Monday, May 28, 2018

SIFF 2018: Dueling Ian McEwan Adaptations, Convention-Defying Documentaries, and Stunning Archival Restorations

Dustin Kaspar and Morgan Neville at the Neighbor Q&A
This year's Seattle International Film Festival began on May 17, and I’ve seen as many films as possible, a relatively small number compared to most writer friends due to scheduling and other issues, but here are a few thoughts and impressions about the films I’ve seen.  


Tony Award-winning Hamilton actor and rapper Daveed Diggs, from the Sub Pop trio clipping., co-wrote this punchy film (with costar Rafael Casal) about timely topics--gun violence, racial profiling--that frustrates more often than not. In its attempt to critique gun culture, the film often glamorizes it in ways that Diggs and director Carlos López Estrada probably didn’t intend--guns are filmed, dark and sparkling, like precious jewels and the ultra-violence that breaks out towards the end makes these gents seem more sadistic than merely troubled or confused. For all its faults, Estrada's debut works best as a kale smoothie-powered Pineapple Express-like buddy comedy about Oaktown gentrification. Bonus points for the Bay Area-appropriate Tower of Power tracks.

Carlos Lopéz Estrada introduces Blindspotting
The Children Act 

Screenwriter Ian McEwan's adaptation of his 2014 novel melds law, medicine, and religion more successfully than most films that make the attempt.

Sir Richard Eyre (Notes on a Scandal) lets the material overwhelm him at times, especially in the crucial final moments, but it's a must for fans of McEwan and, especially, Emma Thompson, in a career-best performance as a judge presiding over a life-or-death case concerning a 17-year-old Jehovah’s Witness with leukemia (Dunkirk's broody Fionn Whitehead). 

If I have a quibble, it's that Stanley Tucci, who plays Fiona's professor husband, isn't bad, but his bold, declarative Americaness--"I'm gonna have an affair!"--proves somewhat distracting in a film that's so specifically British. SIFF will also be screening Dominic Cooke's adaptation of McEwan's On Chesil Beach with Saoirse Ronan

TheChildren Act screens again at 12pm on 6/3 at the Uptown.

Dead Pigs 

The actors, winners of the best ensemble award at this year's Sundance, are very good--especially The Last Emperor's Vivian Wu as a stubborn beauty salon manager--but this Jia Zhangke-produced ripped-from-the-headlines dramedy never quite gels the way it should. I preferred the comedy to the drama, and the sing-a-long ending reminded me of my least favorite sequence in P.T. Anderson's Magnoliathough the issues Cathy Yan raises about income inequality and corporate malfeasance are simultaneously of-the-moment and resonant. Y
an, who divides her time between the US and China, next directs the Harley Quinn movie starring Margot Robbie as the DC Comics anti-superheroine.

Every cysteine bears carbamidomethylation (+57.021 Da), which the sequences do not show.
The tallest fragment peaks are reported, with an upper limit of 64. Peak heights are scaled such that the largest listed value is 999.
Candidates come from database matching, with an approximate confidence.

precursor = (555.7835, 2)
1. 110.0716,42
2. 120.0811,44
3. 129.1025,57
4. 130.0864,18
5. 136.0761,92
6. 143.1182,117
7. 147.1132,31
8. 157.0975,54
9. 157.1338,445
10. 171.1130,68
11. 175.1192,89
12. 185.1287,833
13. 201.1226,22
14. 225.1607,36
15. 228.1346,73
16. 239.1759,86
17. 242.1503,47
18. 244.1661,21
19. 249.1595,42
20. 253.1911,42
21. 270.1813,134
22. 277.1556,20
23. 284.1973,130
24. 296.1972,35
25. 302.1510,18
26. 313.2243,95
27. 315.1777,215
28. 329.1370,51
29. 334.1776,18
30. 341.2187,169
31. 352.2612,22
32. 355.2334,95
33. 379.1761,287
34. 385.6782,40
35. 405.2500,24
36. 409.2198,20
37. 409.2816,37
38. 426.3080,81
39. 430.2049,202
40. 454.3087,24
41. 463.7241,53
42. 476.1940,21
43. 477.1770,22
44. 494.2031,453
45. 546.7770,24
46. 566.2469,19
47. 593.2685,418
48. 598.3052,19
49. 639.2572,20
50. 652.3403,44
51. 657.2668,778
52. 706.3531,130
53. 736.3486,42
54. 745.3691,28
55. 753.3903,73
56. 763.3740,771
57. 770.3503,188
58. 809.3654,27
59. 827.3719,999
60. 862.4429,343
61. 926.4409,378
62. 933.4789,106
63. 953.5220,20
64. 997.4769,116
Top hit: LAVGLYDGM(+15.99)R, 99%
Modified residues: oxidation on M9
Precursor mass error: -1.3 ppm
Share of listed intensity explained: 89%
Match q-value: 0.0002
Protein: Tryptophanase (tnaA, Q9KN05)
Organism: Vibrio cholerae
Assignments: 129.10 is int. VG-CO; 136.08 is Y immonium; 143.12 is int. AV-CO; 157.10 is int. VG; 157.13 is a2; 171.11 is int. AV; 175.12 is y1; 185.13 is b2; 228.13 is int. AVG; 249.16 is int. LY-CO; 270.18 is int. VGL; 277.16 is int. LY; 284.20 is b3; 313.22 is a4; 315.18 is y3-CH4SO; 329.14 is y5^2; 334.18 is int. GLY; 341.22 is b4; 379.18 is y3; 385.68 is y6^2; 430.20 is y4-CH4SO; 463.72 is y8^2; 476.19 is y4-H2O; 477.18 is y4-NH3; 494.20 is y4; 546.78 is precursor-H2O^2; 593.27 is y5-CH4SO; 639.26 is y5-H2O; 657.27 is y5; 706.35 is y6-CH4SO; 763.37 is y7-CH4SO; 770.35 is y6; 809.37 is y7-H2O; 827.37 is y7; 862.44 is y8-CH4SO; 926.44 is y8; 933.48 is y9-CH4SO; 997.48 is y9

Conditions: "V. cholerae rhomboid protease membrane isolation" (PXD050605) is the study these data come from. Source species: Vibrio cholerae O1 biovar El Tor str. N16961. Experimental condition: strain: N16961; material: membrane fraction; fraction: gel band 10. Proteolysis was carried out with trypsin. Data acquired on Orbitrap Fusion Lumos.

John "The Brat" McEnroe at the top of his game
John McEnroe: In the Realm of Perfection

I appreciated this documentary more than I enjoyed it. 

Julien Faraut's found-footage feature, which takes inspiration from Chris Marker's essay films, uses calming, English-language narration from Mathieu Amalric...and made me sleepy, but it has a certain purity that I respect, since the entirety of the McEnroe-on-the-clay-court footage comes from the French archives. There's nothing that I can recall about his childhood or personal life, but rather a deep dive into his professional career, circa 1984. 

Though French in origin, Faraut's second documentary begins and ends with some quintessentially American sounds: Sonic Youth and Black Flag. Oscilloscope Laboratories, the distributor co-founded by the late Adam Yauch, will be releasing the film, which seems ideal since the director also claims his band, the Beastie Boys, as an influence (hat tip to Steven Erickson, who interviewed Faraut, for that insight).  

The Miseducation of Cameron Post

As much as I like Andrea Arnold, I wasn't crazy about American Honey, but I was impressed with Sasha Lane, her most welcome discovery next to Fish Tank's Katie Jarvis. Lane doesn’t assume the lead in The Miseducation of Cameron Post, an unexpectedly fleet-footed film about conversion therapy, but she proves that she's more than a one-hit wonder (at this year’s festival, she also appears in Hearts Beat Loud).

Tilda Swinton and Steven Waddington in Edward II
Lane’s chemistry with Chloë Grace Moretz, who plays the central character, and Forrest Goodluck, a deadpan comedian, is a highlight of director Desiree Akhavan's sophomore feature. At the Q&A, Goodluck, who claims Hidatsa, Mandan, Navajo, and Tsimshian heritage, said that he's working on a zombie film in which only Native Americans are immune to the virus. The Miseducation of Cameron Post opens at the Uptown this August.

Other films I saw and enjoyed: Michael Pearce’s Beast, Morgan Neville’s Won’t You Be My Neighbor, and the loving restorations of Kenji Mizoguchi’s Sansho the Bailiff and Derek Jarman’s Edward II. The latter is worth seeing for any number of reasons, not least the opulent outfits in which future Oscar winner Sandy Powell enrobes Tilda Swinton.

Forrest Goodluck at the Miseducation Q&A
Random notes: I missed the documentaries on M.I.A., Gilda Radner, and Zandra Rhodes, though I did spot Rhodes chatting with film goers in the lobby of the Uptown after a screening of The Faces of Zandra Rhodes. She's a brightly-hued person, from her head down to her toes, much like her creations. Engaging with filmmakers and subjects after screenings has always been one of the best things about SIFF. Though I rarely partake in it, I'm always happy to see those encounters taking place throughout the festival. It's the rare SIFF guest who doesn't arrive ready to share their enthusiasms with the rest of us.